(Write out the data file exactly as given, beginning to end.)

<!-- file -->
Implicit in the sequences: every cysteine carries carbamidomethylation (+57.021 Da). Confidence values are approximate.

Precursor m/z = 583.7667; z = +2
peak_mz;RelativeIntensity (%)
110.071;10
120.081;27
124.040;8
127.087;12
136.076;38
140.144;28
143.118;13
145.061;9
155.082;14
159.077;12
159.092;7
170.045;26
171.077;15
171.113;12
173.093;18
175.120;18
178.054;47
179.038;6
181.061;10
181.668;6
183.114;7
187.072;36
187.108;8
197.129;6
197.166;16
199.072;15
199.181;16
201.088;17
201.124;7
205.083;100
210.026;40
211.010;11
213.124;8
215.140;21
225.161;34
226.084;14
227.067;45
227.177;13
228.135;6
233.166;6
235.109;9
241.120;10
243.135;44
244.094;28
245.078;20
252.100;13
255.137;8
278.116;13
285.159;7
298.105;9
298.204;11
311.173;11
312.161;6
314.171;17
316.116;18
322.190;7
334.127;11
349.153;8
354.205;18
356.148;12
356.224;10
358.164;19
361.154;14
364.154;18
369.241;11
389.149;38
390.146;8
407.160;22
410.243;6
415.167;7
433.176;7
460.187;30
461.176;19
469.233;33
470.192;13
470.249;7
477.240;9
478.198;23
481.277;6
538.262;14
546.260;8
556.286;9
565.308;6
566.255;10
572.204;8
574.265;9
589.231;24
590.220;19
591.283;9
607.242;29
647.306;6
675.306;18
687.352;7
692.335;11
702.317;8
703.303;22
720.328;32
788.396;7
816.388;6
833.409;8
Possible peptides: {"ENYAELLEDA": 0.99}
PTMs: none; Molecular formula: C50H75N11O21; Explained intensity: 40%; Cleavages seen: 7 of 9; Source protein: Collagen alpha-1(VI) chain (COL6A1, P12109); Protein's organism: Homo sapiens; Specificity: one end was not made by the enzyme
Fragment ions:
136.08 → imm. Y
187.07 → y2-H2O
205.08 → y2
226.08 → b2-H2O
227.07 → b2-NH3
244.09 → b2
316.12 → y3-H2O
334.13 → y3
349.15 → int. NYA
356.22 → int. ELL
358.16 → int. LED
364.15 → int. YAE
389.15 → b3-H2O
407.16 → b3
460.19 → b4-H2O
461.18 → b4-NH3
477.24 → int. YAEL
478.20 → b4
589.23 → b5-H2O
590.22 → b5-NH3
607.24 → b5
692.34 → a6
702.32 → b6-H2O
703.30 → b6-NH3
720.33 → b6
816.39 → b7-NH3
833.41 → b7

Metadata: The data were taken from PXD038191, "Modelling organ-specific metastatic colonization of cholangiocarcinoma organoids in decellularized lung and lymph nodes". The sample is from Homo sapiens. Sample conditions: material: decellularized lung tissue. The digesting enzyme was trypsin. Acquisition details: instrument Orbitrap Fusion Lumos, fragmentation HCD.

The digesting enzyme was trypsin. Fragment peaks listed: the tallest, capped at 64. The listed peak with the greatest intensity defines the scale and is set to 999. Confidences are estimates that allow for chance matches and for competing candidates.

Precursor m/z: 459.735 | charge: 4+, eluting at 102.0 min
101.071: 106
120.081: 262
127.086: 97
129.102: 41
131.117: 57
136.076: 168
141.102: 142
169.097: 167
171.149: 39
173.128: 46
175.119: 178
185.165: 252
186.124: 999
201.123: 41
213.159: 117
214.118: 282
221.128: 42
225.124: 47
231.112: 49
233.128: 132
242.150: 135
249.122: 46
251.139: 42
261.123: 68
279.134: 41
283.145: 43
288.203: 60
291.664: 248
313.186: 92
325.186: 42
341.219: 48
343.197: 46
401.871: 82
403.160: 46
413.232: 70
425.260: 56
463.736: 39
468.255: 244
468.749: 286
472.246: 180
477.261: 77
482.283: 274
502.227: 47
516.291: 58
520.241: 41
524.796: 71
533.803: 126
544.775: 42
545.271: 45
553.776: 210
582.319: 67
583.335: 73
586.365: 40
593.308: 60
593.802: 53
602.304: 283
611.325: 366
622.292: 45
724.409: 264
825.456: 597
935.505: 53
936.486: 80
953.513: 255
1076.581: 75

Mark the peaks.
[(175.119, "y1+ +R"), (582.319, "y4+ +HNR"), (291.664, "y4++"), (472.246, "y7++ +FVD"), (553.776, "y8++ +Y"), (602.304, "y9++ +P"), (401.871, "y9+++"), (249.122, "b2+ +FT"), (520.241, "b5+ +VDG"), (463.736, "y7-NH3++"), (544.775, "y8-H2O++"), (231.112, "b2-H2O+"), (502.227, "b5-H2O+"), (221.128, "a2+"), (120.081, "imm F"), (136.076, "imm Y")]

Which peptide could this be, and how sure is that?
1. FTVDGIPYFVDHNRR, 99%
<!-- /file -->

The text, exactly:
Implicit in the sequences: every cysteine carries carbamidomethylation (+57.021 Da). Confidence values are approximate.

Precursor m/z = 583.7667; z = +2
peak_mz;RelativeIntensity (%)
110.071;10
120.081;27
124.040;8
127.087;12
136.076;38
140.144;28
143.118;13
145.061;9
155.082;14
159.077;12
159.092;7
170.045;26
171.077;15
171.113;12
173.093;18
175.120;18
178.054;47
179.038;6
181.061;10
181.668;6
183.114;7
187.072;36
187.108;8
197.129;6
197.166;16
199.072;15
199.181;16
201.088;17
201.124;7
205.083;100
210.026;40
211.010;11
213.124;8
215.140;21
225.161;34
226.084;14
227.067;45
227.177;13
228.135;6
233.166;6
235.109;9
241.120;10
243.135;44
244.094;28
245.078;20
252.100;13
255.137;8
278.116;13
285.159;7
298.105;9
298.204;11
311.173;11
312.161;6
314.171;17
316.116;18
322.190;7
334.127;11
349.153;8
354.205;18
356.148;12
356.224;10
358.164;19
361.154;14
364.154;18
369.241;11
389.149;38
390.146;8
407.160;22
410.243;6
415.167;7
433.176;7
460.187;30
461.176;19
469.233;33
470.192;13
470.249;7
477.240;9
478.198;23
481.277;6
538.262;14
546.260;8
556.286;9
565.308;6
566.255;10
572.204;8
574.265;9
589.231;24
590.220;19
591.283;9
607.242;29
647.306;6
675.306;18
687.352;7
692.335;11
702.317;8
703.303;22
720.328;32
788.396;7
816.388;6
833.409;8
Possible peptides: {"ENYAELLEDA": 0.99}
PTMs: none; Molecular formula: C50H75N11O21; Explained intensity: 40%; Cleavages seen: 7 of 9; Source protein: Collagen alpha-1(VI) chain (COL6A1, P12109); Protein's organism: Homo sapiens; Specificity: one end was not made by the enzyme
Fragment ions:
136.08 → imm. Y
187.07 → y2-H2O
205.08 → y2
226.08 → b2-H2O
227.07 → b2-NH3
244.09 → b2
316.12 → y3-H2O
334.13 → y3
349.15 → int. NYA
356.22 → int. ELL
358.16 → int. LED
364.15 → int. YAE
389.15 → b3-H2O
407.16 → b3
460.19 → b4-H2O
461.18 → b4-NH3
477.24 → int. YAEL
478.20 → b4
589.23 → b5-H2O
590.22 → b5-NH3
607.24 → b5
692.34 → a6
702.32 → b6-H2O
703.30 → b6-NH3
720.33 → b6
816.39 → b7-NH3
833.41 → b7

Metadata: The data were taken from PXD038191, "Modelling organ-specific metastatic colonization of cholangiocarcinoma organoids in decellularized lung and lymph nodes". The sample is from Homo sapiens. Sample conditions: material: decellularized lung tissue. The digesting enzyme was trypsin. Acquisition details: instrument Orbitrap Fusion Lumos, fragmentation HCD.

The digesting enzyme was trypsin. Fragment peaks listed: the tallest, capped at 64. The listed peak with the greatest intensity defines the scale and is set to 999. Confidences are estimates that allow for chance matches and for competing candidates.

Precursor m/z: 459.735 | charge: 4+, eluting at 102.0 min
101.071: 106
120.081: 262
127.086: 97
129.102: 41
131.117: 57
136.076: 168
141.102: 142
169.097: 167
171.149: 39
173.128: 46
175.119: 178
185.165: 252
186.124: 999
201.123: 41
213.159: 117
214.118: 282
221.128: 42
225.124: 47
231.112: 49
233.128: 132
242.150: 135
249.122: 46
251.139: 42
261.123: 68
279.134: 41
283.145: 43
288.203: 60
291.664: 248
313.186: 92
325.186: 42
341.219: 48
343.197: 46
401.871: 82
403.160: 46
413.232: 70
425.260: 56
463.736: 39
468.255: 244
468.749: 286
472.246: 180
477.261: 77
482.283: 274
502.227: 47
516.291: 58
520.241: 41
524.796: 71
533.803: 126
544.775: 42
545.271: 45
553.776: 210
582.319: 67
583.335: 73
586.365: 40
593.308: 60
593.802: 53
602.304: 283
611.325: 366
622.292: 45
724.409: 264
825.456: 597
935.505: 53
936.486: 80
953.513: 255
1076.581: 75

Mark the peaks.
[(175.119, "y1+ +R"), (582.319, "y4+ +HNR"), (291.664, "y4++"), (472.246, "y7++ +FVD"), (553.776, "y8++ +Y"), (602.304, "y9++ +P"), (401.871, "y9+++"), (249.122, "b2+ +FT"), (520.241, "b5+ +VDG"), (463.736, "y7-NH3++"), (544.775, "y8-H2O++"), (231.112, "b2-H2O+"), (502.227, "b5-H2O+"), (221.128, "a2+"), (120.081, "imm F"), (136.076, "imm Y")]

Which peptide could this be, and how sure is that?
1. FTVDGIPYFVDHNRR, 99%